Studio Album by released in 2005

29 review

Each track on 29 summarizes one year of Ryan Adams’ twenties

It seems that, for the first time in his 10-year career, Ryan Adams' release schedule has finally caught up with his prolific output. With almost no information supplied by Adams, the advance publicity for 29 – the rootsy crooner's third album this year – amounted to a hotchpotch of internet rumor. It was claimed there were nine songs at nine minutes apiece, and the record was rumored to be either a muted footnote to a remarkably productive year, or a contender for album of the year. Adams offered a single comment to the effect that each track (there are indeed nine, but only Strawberry Wine approaches nine minutes) summarizes one year of his twenties. As opposed to the two previous releases of 2005 that Ryan recorded with his band the Cardinals, 29 is a solo album of all new and original material. Ranging from the downtrodden and dark to the upbeat and hopeful, 29 delves far deeper into this songwriter’s mind and reveals more about him than any previous release has. This is not easy listening, yet he's never made a more beautiful album.

The lyrics are full of connections and image-laden metaphors

The lyrics have no needless profanity or lazy choruses. Rather, they’re full of connections and image-laden metaphors that make the album feel like a tightly cohesive work. Accompanied by delicate piano and acoustic guitar, these nighttime laments echo the brittle chill of the season. If the upbeat title song's resemblance to the Grateful Dead's Truckin' is too blatant, the conjuring of Todd Rundgren on Night Birds, Neil Young on Strawberry Wine, and Paul Simon on Starlite Diner resonates as tender homage to artists who also made their mark in their twenties. The thick, elegiac Night Birds is 29's most memorable track, and one of Adams' better vocal performances, as he moans over hollow piano riffs, lamenting all the stagnation and hopelessness of being 26. The pedal steel-riddled Carolina Rain follows in the country-travelogue footsteps of Cold Roses and Jacksonville City Nights, all railway lines, fried eggs, southern cities, and freight cars teeming with granite. The Sadness is full of wiggly, Ennio Morricone-inspired spaghetti western guitar, while Elizabeth, You Were Born to Play That Part is a piano-and-vocals meditation on loss and depression. Stunning closer Voices sees Adams employing Biblical players to convey proper despondency.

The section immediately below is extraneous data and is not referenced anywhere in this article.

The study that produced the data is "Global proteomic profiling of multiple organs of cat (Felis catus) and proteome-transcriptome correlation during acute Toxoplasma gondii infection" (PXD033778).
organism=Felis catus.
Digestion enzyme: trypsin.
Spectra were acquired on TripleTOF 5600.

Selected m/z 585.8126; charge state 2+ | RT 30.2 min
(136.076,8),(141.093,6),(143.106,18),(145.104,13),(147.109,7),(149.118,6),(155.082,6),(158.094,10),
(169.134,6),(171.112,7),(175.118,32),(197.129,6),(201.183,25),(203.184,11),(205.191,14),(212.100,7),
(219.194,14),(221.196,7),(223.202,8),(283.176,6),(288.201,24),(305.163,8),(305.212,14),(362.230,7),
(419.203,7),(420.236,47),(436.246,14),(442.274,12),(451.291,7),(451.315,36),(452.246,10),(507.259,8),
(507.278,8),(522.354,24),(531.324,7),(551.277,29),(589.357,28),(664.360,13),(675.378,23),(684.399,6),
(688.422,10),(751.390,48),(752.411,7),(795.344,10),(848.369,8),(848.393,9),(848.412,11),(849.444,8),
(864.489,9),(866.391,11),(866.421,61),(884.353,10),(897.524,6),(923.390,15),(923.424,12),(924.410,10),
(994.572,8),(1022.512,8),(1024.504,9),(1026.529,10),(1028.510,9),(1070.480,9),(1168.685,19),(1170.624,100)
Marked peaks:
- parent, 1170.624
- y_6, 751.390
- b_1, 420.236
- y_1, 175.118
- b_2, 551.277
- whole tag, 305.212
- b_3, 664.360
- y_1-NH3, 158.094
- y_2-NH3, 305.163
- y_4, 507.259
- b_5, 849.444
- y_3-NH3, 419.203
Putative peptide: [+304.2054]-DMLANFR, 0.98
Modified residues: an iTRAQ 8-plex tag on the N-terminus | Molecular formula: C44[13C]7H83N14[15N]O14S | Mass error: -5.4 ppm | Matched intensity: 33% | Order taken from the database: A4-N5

Adams finally embraces his lyrical potential with graceful, fragile accompaniment

Produced by Ethan Johns (who worked with Adams on 2000's Heartbreaker and 2001's Gold), 29 is an eerily apt encapsulation of country-trotting, post-collegiate confusion, and flitting relentlessly between styles, moods and cities. 29 is like neither this year’s Cold Roses nor Jacksonville City Nights, and while it references Adams’ previous work, the album is a wholly new artistic statement from the prolific musician. On this album, Adams finally embraces his lyrical potential with graceful, fragile accompaniment. While he recorded it as the first of his three albums this year, releasing it last makes it his defining statement. This is the death of Ryan Adams, the over-prolific and misguided, and at the ripe old age of 29, the birth of Ryan Adams, the craftsman, the artist. By undertaking outfits that others would automatically sound pretentious in, 29 underlines the notion that Adams is cut from a very traditional cloth of American songwriters – one that seems ever closer to extinction.